‘Piano Ambulance’ – Maurizio Minardi

PianoAmbulance

MAURIZIO Minardi’s The Cook the Clown the Monk and the Accordionist of 2013 showcased the London-based Italian’s brilliance with the accordion in an engaging album of his own jazz compositions characterised by humour, theatre and showmanship.

New release Piano Ambulance shifts the focus of his unequivocal technical expertise to his first instrument, piano, with another fascinating programme of self-penned works – this time for piano quartet (with trio members bassist Nick Pini and drummer Jason Reeve, plus the sustained depth of Shirley Smart’s cello). The instrumental combination of the four is as distinctive as it is effective, capturing Minardi’s penchant for visual music which is so evidently cinematic in its predominance of drama, urgency and storytelling, whilst also contrasted by delightfully delicate interludes.

The siren-suggested piano oscillations of title number Piano Ambulance develop in vigorous Einaudian earnestness, balanced with a trio serenity which indicates the story behind Minardi’s album naming (his positive experiences of the beneficial, cathartic effects of live music that can sometimes be found in English hospitals and nursing homes). April Sun exudes an endearingly spacial, childlike simplicity peppered with the pianist’s improvisations, yet still with unsettled, ambulant overtones; and Goodbye London – its initial fluttering, tricksy moto perpetuo rhythms reminiscent of Penguin Cafe – builds into melodramatic grandeur enhanced by emotionally yearning cello.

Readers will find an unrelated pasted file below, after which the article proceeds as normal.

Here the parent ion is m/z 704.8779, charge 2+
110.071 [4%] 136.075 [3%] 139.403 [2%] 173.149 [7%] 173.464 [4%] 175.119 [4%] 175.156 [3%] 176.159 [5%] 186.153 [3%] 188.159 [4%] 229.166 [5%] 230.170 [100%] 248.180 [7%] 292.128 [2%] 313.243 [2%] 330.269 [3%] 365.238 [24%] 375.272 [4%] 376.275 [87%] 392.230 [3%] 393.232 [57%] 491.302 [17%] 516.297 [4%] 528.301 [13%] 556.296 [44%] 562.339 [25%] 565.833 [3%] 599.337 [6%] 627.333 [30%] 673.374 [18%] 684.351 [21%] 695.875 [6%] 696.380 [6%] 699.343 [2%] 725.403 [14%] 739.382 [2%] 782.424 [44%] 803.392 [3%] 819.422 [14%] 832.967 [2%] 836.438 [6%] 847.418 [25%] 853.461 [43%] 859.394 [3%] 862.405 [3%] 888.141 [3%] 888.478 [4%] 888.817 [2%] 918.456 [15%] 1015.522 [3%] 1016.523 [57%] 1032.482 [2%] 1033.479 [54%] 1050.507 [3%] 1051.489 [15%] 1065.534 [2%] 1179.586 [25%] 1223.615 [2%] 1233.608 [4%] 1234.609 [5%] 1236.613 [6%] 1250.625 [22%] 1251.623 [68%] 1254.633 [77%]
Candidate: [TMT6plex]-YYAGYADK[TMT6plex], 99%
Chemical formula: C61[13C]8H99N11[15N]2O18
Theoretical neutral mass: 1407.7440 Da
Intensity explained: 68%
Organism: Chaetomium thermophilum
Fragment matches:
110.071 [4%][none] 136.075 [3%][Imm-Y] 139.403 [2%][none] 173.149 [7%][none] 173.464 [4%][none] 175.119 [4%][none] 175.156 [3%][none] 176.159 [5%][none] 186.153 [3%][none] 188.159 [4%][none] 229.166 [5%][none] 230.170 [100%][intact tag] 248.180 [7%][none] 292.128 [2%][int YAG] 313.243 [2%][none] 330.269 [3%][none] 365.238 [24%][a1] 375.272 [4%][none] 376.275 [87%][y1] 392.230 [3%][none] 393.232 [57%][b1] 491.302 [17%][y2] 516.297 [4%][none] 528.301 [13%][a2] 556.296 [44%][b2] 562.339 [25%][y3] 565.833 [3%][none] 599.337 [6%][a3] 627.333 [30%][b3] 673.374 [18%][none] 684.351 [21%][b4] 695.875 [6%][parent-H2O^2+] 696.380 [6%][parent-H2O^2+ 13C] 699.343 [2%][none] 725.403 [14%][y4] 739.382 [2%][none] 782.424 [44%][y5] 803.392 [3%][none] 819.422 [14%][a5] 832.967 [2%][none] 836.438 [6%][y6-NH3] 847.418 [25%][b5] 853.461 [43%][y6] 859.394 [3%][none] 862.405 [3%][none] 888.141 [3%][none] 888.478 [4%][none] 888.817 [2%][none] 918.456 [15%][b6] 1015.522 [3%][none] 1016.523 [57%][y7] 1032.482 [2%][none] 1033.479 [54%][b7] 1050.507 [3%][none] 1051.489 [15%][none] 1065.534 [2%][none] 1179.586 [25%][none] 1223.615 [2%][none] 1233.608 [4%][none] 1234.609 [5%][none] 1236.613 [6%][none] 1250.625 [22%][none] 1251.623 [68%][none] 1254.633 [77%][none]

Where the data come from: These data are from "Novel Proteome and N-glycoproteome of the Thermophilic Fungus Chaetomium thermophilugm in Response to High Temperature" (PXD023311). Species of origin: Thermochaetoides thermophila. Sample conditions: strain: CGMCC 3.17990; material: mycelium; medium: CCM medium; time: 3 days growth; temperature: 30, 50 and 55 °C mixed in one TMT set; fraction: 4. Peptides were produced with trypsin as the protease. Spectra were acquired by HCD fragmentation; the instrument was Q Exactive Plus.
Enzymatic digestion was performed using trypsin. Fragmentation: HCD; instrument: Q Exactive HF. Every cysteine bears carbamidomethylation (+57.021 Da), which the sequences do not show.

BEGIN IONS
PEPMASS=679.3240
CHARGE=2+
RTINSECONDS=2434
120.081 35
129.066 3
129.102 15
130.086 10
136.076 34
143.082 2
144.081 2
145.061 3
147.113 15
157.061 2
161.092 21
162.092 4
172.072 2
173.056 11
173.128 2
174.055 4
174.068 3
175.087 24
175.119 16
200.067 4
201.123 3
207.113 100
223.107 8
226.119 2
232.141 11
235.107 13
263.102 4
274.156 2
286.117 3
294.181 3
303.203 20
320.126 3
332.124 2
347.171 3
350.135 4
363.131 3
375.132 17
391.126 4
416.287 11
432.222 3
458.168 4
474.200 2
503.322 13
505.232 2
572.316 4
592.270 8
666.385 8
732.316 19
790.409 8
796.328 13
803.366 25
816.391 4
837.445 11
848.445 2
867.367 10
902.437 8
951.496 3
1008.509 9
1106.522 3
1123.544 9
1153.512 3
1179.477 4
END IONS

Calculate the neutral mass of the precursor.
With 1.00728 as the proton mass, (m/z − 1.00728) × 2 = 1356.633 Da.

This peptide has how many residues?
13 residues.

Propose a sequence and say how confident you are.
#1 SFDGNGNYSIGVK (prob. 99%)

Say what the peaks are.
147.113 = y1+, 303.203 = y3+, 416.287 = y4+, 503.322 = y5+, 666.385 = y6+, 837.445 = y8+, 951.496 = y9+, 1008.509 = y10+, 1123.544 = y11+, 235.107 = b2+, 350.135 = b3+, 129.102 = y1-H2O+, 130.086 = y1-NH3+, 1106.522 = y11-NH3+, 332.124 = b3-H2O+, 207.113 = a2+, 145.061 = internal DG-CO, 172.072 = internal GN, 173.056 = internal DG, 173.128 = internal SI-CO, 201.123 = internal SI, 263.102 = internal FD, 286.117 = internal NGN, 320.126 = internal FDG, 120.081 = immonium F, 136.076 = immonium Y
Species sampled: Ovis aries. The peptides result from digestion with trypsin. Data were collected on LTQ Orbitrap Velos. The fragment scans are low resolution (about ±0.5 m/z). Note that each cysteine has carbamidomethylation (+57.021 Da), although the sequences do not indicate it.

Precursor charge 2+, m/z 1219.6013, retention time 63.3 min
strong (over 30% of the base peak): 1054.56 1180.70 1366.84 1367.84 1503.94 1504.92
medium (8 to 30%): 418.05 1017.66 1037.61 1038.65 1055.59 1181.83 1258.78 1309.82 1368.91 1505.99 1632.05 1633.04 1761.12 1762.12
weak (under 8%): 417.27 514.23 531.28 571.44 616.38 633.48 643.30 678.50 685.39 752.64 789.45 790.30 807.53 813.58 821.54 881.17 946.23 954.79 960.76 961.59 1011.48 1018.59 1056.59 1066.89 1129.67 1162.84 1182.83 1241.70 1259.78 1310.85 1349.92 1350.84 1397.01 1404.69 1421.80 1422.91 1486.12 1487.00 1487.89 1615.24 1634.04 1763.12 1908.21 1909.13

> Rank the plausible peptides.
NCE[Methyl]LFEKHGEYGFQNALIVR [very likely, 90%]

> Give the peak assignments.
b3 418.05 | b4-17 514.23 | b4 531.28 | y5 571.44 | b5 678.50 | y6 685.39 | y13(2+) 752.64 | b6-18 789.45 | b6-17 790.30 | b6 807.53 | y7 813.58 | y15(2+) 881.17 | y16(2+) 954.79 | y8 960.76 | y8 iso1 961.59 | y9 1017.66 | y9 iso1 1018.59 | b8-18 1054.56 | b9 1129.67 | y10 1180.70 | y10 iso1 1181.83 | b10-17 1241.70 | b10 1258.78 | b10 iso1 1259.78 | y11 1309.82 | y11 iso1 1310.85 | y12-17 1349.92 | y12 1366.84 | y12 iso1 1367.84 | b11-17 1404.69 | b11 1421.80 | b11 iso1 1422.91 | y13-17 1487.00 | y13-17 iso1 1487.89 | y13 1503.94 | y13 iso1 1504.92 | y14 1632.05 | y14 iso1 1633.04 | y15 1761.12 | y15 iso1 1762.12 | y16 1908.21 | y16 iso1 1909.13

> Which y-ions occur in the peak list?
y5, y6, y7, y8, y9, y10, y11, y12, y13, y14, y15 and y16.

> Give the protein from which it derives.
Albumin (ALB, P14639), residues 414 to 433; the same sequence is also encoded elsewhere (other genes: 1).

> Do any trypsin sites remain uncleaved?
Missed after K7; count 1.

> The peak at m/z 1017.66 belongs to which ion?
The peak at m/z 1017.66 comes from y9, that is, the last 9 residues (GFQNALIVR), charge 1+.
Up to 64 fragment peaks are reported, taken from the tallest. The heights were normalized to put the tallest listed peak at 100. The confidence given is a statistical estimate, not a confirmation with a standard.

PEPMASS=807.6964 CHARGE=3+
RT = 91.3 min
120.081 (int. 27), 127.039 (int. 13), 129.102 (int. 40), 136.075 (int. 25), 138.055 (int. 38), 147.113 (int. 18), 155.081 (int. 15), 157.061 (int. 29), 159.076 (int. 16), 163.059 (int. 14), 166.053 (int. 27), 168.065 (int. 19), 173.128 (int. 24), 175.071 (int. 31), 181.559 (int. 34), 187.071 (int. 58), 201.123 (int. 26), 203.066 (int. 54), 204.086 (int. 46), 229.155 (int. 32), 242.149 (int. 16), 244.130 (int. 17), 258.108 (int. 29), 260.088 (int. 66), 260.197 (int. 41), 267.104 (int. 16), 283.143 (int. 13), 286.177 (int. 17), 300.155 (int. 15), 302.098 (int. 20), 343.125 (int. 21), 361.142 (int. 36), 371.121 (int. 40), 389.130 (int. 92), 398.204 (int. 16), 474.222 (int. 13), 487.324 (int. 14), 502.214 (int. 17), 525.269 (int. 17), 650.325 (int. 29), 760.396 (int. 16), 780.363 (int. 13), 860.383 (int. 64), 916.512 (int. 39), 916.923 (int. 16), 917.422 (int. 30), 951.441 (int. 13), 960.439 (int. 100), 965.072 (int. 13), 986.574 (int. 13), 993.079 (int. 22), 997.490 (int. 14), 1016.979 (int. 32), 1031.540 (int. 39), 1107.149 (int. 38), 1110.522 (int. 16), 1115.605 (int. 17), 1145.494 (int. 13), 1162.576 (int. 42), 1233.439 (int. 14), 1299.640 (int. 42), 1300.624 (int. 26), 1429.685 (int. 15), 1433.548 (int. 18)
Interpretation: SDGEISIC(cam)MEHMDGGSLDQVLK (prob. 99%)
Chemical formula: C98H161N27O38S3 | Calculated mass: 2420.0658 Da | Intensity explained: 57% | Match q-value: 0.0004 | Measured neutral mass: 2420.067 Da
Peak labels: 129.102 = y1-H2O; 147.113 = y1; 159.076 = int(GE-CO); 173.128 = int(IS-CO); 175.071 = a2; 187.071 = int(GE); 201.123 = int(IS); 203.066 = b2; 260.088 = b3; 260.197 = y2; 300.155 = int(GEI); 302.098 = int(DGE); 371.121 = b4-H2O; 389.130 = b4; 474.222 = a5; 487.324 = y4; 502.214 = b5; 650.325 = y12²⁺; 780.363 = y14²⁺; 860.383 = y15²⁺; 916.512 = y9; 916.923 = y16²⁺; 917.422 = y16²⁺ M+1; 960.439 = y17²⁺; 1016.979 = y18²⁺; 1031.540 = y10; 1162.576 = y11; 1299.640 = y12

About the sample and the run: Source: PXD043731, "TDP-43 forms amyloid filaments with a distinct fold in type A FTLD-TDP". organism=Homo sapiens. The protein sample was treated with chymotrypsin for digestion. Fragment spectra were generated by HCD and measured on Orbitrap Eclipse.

Friday Almost paints pictures of both anticipatory joy and rush-hour bustle before relaxing into the most tranquil, electronic-tinged oasis, whilst the menacing impetus of Secret Skin resounds to Shirley Smart’s abrasive, Anja Lechner-like glissando extemporisations and Jason Reeve’s propulsive drum/cymbal accuracy (here, again, the quartet display their deftness in emotively ‘turning on a sixpence’ to sparser territory). There’s a stately, pseudo-Baroque air to Indulgence – and, complete with Minardi’s elegant piano ornamentation and Nick Pini’s delicious bass improvisation, its grazioso melody might easily be sung to words.

A strong sense of narrative defines Dangerous Innocence, Minardi’s characteristic piano ostinati (at times not unlike Michael Nyman or Philip Glass) escalating to a troubled, driven episode until a melancholy cello melody closes; certainly soundtrack material, as is Seven Sisters, a loftier, romantic affair coloured by Pini’s bass and Smart’s cello. In trio finale Francesca’s Gloves, the absence of Minardi’s familiar, repetitious pulse creates a more typically Italian style with subtle Bachian shades redolent of, say, pianists Paolo Paliaga or Michele Di Toro – an exquisite closer with a suppleness informed by the lightness of both Reeve’s percussion and Pini’s bass.

Released on 2 February 2015 and launching at The Vortex, London, on 18 February, Maurizio Minardi is touring Piano Ambulance during March (see dates below) – and, having previously seen this quartet live, I heartily recommend the excitement and entertainment value to be found in their intuitive performances.

 

Maurizio Minardi piano
Nick Pini double bass
Jason Reeve drums
Shirley Smart cello

March 2015 tour dates
4 March: Hull Jazz Club, Hull
5 March: Queens Hall Arts, Hexham
6 March: Pound Arts, Corsham